The Lora Robins Daffodil
If you are from Richmond, than you probably know the Robins name. Lora M. Robins was matriarch of a Richmond family who generously dedicated their personal time and hundreds of millions of dollars in support of many Virginia organizations. One of her favorite projects was Lewis Ginter Botanical Garden, where the Robins’ legacy includes the Robins Visitor’s Center, the Garden Shop, the Lora M. Robins Library, the Lotus Bridge and the Robins Tea House. But of all the things at the Garden that bear the Robins name, the tiniest, and the one you’ll have to look very carefully to appreciate, is a daffodil. The Lora Robins daffodil.
William “Bill” Pannill, amateur botanist, native Virginian and icon in the world of hybrid daffodils, created the ‘Lora Robins’ daffodil hybrid. It is one of the more than 210 daffodils that Pannill hybridized, named and registered since the 1960s when he started his work with daffodils. Today acres of his bulbs are grown in Holland and sold all over the world. The American Daffodil Society Mid-Atlantic Newsletter from spring of 2011 explains how it happened:
In April 2004, Ross [Hotchkiss, Virginia Daffodil Society president] approached Bill Pannill when he came to the Virginia Daffodil Society show [at Lewis Ginter Botanical Garden] to exhibit flowers and asked him if he would consider naming one of his hybrids in honor of Mrs. Robins. Bill‘s response was immediate. . . “I think it is a great idea and will be happy to do so!”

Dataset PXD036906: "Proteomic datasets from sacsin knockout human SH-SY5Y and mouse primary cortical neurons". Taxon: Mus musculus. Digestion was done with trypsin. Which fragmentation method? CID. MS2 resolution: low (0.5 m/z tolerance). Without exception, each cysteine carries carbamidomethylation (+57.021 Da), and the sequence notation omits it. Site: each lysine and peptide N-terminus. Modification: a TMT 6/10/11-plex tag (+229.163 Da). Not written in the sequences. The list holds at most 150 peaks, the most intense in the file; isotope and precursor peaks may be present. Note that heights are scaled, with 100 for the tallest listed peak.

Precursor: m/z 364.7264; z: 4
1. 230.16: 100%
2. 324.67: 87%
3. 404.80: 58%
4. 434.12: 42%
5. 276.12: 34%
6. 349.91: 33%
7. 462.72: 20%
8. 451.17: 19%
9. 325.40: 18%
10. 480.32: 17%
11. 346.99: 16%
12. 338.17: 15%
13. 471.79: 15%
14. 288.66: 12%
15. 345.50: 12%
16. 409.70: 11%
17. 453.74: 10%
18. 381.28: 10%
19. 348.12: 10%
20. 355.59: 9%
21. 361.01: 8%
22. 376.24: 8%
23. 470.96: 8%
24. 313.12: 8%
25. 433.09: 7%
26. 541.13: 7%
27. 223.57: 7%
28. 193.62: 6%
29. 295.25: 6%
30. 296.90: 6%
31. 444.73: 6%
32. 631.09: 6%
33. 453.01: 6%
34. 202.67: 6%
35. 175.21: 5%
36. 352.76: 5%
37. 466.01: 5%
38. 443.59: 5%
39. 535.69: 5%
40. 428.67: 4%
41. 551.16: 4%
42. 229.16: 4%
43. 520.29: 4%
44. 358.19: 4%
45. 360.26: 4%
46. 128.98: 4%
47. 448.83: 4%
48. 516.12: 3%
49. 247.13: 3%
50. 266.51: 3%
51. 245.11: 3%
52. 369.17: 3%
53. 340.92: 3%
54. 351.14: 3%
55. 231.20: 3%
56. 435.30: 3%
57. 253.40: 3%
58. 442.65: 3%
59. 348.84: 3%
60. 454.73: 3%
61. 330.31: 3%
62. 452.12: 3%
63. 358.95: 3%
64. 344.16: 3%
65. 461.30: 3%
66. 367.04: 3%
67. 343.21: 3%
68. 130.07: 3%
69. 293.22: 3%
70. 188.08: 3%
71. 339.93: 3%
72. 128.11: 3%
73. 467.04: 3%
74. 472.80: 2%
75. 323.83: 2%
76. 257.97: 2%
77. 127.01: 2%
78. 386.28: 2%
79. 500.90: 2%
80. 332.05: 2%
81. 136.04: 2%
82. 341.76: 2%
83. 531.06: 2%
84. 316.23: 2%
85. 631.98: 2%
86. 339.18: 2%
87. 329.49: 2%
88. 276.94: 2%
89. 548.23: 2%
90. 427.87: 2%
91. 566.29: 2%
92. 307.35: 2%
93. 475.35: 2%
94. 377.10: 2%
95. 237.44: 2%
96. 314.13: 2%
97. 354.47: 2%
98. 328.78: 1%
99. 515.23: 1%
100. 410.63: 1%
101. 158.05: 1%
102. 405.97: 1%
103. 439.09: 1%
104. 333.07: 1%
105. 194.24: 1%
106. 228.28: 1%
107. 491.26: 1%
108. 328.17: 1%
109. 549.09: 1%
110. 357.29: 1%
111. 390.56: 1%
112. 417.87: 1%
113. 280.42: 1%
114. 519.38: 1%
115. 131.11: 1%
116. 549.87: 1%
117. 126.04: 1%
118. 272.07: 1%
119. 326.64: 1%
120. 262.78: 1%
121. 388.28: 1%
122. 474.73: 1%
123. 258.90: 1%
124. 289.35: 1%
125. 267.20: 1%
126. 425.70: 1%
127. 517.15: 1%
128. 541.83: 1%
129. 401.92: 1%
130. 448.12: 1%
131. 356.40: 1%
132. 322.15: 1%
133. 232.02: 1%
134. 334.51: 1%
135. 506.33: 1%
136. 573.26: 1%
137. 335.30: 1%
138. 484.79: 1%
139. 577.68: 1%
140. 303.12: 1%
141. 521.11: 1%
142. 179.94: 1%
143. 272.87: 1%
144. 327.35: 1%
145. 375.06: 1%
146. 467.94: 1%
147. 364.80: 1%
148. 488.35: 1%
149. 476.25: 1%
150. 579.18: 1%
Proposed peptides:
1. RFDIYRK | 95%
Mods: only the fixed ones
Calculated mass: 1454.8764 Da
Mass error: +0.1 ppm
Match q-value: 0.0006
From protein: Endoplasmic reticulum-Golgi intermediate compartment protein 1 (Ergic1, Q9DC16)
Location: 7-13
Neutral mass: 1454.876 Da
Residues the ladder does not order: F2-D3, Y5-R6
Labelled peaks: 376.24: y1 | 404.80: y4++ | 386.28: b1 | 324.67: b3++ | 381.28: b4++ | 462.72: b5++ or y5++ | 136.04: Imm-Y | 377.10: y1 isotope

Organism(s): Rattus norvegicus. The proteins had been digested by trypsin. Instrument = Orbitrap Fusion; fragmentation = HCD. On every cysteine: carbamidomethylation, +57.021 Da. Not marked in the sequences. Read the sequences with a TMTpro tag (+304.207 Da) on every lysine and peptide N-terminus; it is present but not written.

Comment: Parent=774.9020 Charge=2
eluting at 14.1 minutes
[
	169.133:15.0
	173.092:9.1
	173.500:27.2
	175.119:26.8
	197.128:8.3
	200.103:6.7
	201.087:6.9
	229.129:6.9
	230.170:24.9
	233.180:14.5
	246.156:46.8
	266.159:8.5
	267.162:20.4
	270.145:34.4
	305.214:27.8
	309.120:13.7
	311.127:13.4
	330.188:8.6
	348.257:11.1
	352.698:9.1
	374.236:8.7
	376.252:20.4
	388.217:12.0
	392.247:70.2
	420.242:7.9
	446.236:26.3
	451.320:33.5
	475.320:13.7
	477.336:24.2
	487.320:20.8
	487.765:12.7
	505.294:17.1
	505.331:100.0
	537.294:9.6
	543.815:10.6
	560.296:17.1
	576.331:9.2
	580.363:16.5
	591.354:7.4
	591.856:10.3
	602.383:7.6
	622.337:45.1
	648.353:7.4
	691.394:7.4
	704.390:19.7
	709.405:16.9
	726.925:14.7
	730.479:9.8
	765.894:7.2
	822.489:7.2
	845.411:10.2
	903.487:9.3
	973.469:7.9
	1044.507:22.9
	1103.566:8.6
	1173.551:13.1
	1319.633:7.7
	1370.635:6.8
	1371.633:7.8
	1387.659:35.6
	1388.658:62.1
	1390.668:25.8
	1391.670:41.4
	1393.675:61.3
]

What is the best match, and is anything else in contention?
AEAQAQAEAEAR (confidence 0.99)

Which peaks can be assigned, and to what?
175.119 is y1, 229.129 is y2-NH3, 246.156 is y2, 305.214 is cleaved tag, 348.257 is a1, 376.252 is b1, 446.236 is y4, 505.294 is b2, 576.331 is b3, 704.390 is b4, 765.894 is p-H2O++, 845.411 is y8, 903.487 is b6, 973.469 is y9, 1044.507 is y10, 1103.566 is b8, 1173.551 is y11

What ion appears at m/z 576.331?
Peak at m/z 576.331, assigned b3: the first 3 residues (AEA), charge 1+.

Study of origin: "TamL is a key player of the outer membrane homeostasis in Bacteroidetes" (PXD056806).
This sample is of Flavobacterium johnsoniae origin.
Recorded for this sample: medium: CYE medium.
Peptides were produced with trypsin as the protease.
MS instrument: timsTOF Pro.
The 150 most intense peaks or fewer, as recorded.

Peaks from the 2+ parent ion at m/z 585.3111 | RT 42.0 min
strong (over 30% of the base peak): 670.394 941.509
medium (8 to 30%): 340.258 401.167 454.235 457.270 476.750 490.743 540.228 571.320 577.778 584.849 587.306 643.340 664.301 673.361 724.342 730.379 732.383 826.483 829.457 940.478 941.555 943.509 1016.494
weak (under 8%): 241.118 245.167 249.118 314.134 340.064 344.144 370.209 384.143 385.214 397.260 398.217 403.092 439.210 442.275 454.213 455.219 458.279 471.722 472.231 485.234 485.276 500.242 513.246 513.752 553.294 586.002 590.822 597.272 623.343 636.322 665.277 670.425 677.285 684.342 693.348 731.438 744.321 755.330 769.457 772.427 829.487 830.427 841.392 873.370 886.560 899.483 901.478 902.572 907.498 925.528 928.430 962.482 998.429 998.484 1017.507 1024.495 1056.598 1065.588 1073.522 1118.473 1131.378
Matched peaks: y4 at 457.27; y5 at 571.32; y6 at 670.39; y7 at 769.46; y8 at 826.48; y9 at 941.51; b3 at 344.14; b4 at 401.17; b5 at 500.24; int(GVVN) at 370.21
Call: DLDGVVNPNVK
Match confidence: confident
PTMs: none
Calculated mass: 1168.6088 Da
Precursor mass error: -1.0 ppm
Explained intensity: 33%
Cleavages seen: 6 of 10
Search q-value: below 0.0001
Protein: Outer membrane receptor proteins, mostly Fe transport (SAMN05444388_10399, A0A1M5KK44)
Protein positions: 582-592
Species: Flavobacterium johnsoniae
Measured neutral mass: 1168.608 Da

And so it was that on June 23, Mrs. Robin’s 92 birthday, her son read aloud a letter announcing that a daffodil had been named in her honor. The first bulbs were planted in Rob’s Garden at Lewis Ginter Botanical Garden where they bloom today in memory of Mrs. Robins’ grandson, Christopher Robins Haskell.
Hybrids occur in nature all the time, by chance. But when humans create a hybrid daffodil the process is both a science and an art. Breeders first select parent plants for their desirable characteristics (like size, color, shape and maybe even a special flourish like a ruffle), Pannill’s website explains. Grains of pollen from one plant are placed on the stigma of another where they fertilize seeds in the ovary, located just behind the bloom. The seeds develop there for about 6 weeks until they are ready to be collected and planted. Then the waiting begins. It can take as many as 6 years for a seed to grow large enough to bloom and even then, each of the seedlings from a cross is different. Patient growers choose the traits they prefer and then raise subsequent generations, year after year, by bulb division. Truly a labor of love! New daffodil varieties are submitted for inclusion in the International Daffodil Register and Classified List maintained by the Royal Horticultural Society.
Mrs. Robins’ namesake daffodil is a cross between three varieties of Narcissus: ‘Mabel Taylor,’ ‘Radiation’ and ‘Party Doll.’ The missing piece in the story is how or why Bill Pannill chose this particular bloom to honor Mrs. Robins. Because he passed away in 2014, we can only guess. Was it the contrast between the peach color of the trumpet and its pale cream petals? Or the loosely frilled ruffle at its edge? Or was it simply one of his favorites?
We have 400 varieties of daffodils in our collections at Lewis Ginter Botanical Garden: our symphony of golden trumpets heralding the coming of spring. The ‘Lora Robins’ daffodil is a living symbol of our infinite gratitude for the generosity and vision of Lora M. Robins, which continues to grow as her legacy lives on.